The sun began to rise, but we paid little attention to it. Instead, we were all a bit fixated on the fact that we had just been given access to a restricted lighthouse. He later asked if we wanted to checkout the lightbulbs. Oh hell, of course we were interested. He let two of us in at a time. He reminded us not to touch anything, or else more than 11,000 volts of electricity would go surging through our body.

Me outside. Ahnate and Joel inside. Photo by Coty Gonzales.

Me outside. Ahnate and Joel inside. Photo by Coty Gonzales.

Heading to the lightbulb room. Photo by Coty Gonzales.

Heading to the lightbulb room. Photo by Coty Gonzales.

Inside of the lightbulb room. Photo by Ahnate Lim.

Inside of the lightbulb room. Photo by Ahnate Lim.

This powers the lighthouse. Photo by Ahnate Lim.

This powers the lighthouse. Photo by Ahnate Lim.

The light of the Makapuu Lighthouse. Photo by Coty Gonzales.

The light of the Makapuu Lighthouse. Photo by Coty Gonzales.

The electronics. Photo by Coty Gonzales.

The electronics. Photo by Coty Gonzales.

Erected in 1909. Photo by Coty Gonzales.

Erected in 1909. Photo by Coty Gonzales.

I had never been inside of an active lighthouse before. I expected the bulbs to be extremely powerful and blinding. They really aren’t. The prisms within the lighthouse intensify the light. A second backup up lightbulb is present, and automatically goes on if the first bulb goes out. It’s actually a very simple setup.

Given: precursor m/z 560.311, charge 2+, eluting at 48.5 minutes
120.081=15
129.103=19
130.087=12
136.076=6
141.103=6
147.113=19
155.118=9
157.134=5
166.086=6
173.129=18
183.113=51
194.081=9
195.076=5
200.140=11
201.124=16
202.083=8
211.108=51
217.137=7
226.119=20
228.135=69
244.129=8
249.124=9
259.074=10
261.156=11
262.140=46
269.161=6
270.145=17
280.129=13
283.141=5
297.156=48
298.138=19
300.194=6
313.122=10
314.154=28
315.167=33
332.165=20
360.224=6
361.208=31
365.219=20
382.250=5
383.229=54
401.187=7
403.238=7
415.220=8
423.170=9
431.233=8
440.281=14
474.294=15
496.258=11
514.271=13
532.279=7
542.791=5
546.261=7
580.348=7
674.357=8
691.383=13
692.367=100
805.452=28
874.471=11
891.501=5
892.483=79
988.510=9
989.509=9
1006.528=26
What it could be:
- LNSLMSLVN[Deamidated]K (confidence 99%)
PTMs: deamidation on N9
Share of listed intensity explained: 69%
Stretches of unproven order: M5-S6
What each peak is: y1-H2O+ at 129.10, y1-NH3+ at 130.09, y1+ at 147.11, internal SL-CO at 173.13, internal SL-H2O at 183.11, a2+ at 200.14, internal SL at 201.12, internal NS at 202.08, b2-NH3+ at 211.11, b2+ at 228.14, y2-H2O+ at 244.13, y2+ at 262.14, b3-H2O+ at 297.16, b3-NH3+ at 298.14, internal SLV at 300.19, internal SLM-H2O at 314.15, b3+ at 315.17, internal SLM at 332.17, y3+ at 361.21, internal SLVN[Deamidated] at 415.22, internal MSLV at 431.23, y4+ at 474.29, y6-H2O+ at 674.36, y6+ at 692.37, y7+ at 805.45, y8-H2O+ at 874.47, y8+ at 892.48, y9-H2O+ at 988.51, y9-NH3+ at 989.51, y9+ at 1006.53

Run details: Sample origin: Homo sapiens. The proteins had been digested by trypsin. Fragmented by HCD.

This experience was transformative. Literally. As we exited the bulb room, a new breed of explorers were born. The Animal Head Super Team had just erupted from a mystical Hawaiian vagina and out popped a squirrel, panda, giraffe, and unicorn. A real fucking unicorn. The rest is, as they say, history.

Explorers: Marvin Chandra, Coty Gonzales, Ahnate Lim, and Joel Sabugo.

Directions to the Makapuu Lighthouse Trail: Get on H1 and head east bound toward Koko Head Crater. Eventually, H1 will turn into Kalanianaole Highway (Hwy. 72). You will continue on Kalanianaole Highway past Hawaii Kai, Koko Head Crater, Hanauma Bay, and Sandy Beach until you reach a park on the right hand side with a sign indicating the Ka Iwi State Scenic Shoreline. Turn right into the park and park in the parking lot at the end. The Trailhead is just beyond the parking lot. If atemping to see the sunrise, the parking lot to Ka Iwi State Park will be closed until 7am, see [1] below.

Panda is born. Photo by Unicorn.

Panda is born. Photo by Unicorn.

Your friendly neighborhood squirrel and unicorn. Photo by Panda.

Your friendly neighborhood squirrel and unicorn. Photo by Panda.

Oh hai Squirrel. Photo by Panda.

Oh hai Squirrel. Photo by Panda.

The Animal Heads Super Team is born. Photo by Friendly Random Stranger.

The Animal Heads Super Team is born. Photo by Friendly Random Stranger.


1. The parking lot leading to the Makapu’u Lighthouse trailhead is chained off during closed hours. The parking lot does not officially open until 7:00 am. We decided to park at the Makapu’u lookout point a few feet ahead. Park here at your own risk. Alternatively, many people simply park on the side of the road just after the gate leading to the trailhead.

About Coty

Founder of Exploration: Hawaii. Adventure, Minimalism, Vinyl, Typography, and Coffee + Matcha. A single space after a period, please.